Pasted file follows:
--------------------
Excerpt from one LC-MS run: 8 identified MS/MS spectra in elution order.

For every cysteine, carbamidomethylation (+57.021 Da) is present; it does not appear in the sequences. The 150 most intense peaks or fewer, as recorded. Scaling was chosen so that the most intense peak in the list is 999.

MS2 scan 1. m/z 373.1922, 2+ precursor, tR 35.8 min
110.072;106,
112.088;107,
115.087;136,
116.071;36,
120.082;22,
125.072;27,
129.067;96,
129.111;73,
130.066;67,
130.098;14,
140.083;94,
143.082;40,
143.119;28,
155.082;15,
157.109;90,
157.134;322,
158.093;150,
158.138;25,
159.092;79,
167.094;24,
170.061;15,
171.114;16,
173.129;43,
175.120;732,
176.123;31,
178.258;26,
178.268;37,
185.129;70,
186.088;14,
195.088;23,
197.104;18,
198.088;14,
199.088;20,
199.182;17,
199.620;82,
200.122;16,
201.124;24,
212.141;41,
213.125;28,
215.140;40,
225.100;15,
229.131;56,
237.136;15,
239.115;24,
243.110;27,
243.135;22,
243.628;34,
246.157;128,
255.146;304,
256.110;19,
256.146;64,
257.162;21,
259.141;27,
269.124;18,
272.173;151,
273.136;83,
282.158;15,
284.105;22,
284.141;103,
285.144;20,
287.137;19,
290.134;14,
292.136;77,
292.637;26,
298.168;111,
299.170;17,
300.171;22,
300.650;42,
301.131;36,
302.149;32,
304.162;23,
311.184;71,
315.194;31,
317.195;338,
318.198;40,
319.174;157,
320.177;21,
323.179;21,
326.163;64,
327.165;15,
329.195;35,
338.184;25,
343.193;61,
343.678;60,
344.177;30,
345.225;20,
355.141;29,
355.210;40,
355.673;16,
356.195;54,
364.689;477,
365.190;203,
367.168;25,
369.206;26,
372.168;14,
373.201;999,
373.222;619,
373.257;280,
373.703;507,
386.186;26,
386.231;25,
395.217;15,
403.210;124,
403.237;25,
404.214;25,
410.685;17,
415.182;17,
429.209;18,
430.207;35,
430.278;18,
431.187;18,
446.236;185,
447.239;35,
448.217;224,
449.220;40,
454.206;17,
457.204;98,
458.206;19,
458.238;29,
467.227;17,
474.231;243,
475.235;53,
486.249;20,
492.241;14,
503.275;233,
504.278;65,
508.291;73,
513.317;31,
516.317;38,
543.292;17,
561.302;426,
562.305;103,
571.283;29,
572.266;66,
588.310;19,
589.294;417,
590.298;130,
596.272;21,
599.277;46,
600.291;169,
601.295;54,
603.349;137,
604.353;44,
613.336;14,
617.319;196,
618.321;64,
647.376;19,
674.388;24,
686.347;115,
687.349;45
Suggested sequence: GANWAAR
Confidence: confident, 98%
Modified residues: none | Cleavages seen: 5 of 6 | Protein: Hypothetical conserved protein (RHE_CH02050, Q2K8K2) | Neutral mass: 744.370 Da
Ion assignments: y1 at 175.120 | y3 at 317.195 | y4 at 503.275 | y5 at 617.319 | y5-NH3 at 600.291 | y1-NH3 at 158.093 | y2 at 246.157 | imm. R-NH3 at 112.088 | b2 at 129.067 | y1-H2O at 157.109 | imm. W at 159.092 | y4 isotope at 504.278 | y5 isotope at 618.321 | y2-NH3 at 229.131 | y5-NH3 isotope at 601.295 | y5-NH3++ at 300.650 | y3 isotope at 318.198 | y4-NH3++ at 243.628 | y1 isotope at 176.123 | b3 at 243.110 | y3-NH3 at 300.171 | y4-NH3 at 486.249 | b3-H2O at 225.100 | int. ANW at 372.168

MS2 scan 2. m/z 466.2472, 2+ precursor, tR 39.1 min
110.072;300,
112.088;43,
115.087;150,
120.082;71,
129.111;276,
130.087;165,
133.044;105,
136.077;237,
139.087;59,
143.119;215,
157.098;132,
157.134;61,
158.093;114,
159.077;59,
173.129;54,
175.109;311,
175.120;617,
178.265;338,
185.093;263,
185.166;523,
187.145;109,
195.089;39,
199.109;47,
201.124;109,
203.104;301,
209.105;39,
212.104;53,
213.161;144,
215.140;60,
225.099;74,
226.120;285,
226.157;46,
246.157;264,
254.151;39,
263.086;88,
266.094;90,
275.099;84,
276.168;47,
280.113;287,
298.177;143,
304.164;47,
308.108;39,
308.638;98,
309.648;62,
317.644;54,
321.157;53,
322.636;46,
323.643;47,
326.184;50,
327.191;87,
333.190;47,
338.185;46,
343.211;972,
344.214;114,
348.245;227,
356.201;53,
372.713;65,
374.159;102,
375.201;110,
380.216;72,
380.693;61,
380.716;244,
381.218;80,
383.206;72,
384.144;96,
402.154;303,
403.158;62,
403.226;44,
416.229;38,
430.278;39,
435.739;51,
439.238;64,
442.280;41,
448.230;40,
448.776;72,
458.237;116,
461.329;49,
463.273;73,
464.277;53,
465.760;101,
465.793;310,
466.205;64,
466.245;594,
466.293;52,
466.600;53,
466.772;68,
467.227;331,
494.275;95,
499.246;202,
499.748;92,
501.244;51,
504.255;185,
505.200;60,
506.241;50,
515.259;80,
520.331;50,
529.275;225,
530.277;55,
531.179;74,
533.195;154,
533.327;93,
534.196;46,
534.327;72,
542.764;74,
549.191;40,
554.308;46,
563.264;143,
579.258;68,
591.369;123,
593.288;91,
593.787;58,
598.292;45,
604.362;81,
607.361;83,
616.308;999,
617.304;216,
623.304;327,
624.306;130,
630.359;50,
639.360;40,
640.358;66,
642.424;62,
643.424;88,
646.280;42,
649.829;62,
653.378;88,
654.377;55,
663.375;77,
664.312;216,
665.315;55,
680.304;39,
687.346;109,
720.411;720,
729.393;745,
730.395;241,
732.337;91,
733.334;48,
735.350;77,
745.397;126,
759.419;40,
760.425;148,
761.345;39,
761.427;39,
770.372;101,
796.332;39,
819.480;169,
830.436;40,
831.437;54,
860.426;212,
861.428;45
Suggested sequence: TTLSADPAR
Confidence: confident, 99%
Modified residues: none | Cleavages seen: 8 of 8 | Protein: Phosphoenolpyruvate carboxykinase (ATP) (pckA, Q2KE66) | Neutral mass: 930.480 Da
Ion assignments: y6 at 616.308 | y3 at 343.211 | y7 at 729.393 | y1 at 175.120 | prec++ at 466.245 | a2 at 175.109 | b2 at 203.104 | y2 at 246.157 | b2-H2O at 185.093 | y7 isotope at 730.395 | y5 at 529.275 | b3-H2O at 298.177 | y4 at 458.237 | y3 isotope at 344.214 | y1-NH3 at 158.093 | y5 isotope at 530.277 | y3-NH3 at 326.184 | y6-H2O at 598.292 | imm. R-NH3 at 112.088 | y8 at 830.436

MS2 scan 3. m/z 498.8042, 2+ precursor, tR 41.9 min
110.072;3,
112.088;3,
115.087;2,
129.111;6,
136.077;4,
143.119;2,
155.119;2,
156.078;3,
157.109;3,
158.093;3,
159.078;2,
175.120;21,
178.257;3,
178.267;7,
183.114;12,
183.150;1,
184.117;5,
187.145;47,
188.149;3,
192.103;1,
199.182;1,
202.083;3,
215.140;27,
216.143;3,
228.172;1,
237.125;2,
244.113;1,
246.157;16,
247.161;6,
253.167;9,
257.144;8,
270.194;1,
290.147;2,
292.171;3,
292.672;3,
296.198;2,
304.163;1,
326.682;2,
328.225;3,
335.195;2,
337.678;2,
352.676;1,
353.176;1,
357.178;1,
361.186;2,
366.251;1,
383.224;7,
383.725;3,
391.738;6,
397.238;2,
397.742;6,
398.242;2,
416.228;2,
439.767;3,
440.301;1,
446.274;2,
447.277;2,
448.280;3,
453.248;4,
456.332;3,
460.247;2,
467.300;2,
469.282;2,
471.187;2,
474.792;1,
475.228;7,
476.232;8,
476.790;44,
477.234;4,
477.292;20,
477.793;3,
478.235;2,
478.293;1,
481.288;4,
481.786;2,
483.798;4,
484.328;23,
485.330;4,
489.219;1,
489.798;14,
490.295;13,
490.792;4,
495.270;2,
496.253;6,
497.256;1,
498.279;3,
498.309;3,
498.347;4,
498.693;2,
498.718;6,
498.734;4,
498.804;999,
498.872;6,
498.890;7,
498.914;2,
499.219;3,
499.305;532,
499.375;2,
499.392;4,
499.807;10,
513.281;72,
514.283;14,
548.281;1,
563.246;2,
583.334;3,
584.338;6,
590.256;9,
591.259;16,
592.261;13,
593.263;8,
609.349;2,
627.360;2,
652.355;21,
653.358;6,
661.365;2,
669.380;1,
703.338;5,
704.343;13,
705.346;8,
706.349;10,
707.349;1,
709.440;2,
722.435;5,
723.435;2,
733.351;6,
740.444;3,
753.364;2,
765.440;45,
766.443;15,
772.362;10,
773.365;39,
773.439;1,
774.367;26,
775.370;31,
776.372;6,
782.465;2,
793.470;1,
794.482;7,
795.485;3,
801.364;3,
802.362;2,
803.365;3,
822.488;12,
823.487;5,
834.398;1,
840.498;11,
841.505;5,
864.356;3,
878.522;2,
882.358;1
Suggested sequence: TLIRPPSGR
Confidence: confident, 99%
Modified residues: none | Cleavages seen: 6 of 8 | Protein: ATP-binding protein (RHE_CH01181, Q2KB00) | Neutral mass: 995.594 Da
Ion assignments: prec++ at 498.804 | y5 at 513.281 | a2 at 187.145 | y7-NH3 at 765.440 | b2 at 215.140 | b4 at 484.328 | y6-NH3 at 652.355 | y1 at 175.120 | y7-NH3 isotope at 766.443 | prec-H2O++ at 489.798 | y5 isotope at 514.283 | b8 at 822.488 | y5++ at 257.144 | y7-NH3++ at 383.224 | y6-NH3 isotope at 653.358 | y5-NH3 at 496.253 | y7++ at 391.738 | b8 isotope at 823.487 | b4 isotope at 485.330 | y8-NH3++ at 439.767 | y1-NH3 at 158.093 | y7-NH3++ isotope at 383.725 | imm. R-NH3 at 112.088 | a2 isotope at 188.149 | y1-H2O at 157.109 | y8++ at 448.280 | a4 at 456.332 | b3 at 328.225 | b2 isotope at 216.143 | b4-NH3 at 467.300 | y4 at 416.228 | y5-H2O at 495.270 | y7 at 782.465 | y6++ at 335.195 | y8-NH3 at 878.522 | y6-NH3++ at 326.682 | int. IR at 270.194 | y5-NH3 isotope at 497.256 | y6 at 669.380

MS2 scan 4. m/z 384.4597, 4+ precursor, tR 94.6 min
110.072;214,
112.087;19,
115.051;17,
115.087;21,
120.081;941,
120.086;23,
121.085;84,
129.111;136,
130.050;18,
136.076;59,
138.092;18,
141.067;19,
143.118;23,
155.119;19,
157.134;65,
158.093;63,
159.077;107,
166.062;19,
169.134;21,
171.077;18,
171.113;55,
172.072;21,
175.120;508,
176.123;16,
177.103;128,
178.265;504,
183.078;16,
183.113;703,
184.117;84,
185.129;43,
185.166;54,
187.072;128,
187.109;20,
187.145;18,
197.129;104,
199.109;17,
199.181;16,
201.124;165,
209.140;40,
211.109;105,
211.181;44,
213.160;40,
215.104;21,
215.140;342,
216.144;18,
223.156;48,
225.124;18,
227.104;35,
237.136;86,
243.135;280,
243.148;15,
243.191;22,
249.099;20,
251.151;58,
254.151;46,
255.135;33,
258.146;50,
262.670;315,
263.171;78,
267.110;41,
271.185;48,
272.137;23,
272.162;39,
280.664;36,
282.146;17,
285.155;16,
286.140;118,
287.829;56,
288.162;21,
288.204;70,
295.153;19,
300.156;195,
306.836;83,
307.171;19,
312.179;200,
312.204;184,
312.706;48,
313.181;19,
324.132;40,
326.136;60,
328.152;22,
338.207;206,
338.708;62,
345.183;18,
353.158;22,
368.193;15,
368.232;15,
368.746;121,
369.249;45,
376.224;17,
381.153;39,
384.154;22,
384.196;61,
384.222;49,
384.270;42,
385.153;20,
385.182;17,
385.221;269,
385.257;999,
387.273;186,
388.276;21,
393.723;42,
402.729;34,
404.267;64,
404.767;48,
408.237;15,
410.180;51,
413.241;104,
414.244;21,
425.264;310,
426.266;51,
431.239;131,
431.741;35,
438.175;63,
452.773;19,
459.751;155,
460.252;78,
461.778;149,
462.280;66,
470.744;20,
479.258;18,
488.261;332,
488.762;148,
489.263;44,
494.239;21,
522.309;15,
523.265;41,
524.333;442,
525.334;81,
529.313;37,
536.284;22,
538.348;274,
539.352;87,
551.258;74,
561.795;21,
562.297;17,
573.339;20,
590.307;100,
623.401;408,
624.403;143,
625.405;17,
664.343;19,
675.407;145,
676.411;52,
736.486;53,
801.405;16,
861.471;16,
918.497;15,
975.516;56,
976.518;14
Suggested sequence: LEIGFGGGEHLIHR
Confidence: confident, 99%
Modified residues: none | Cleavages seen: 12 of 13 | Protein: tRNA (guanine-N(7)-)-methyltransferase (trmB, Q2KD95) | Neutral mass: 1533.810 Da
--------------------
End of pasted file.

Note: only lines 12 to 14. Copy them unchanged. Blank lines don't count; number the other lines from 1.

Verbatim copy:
130.066;67,
130.098;14,
140.083;94,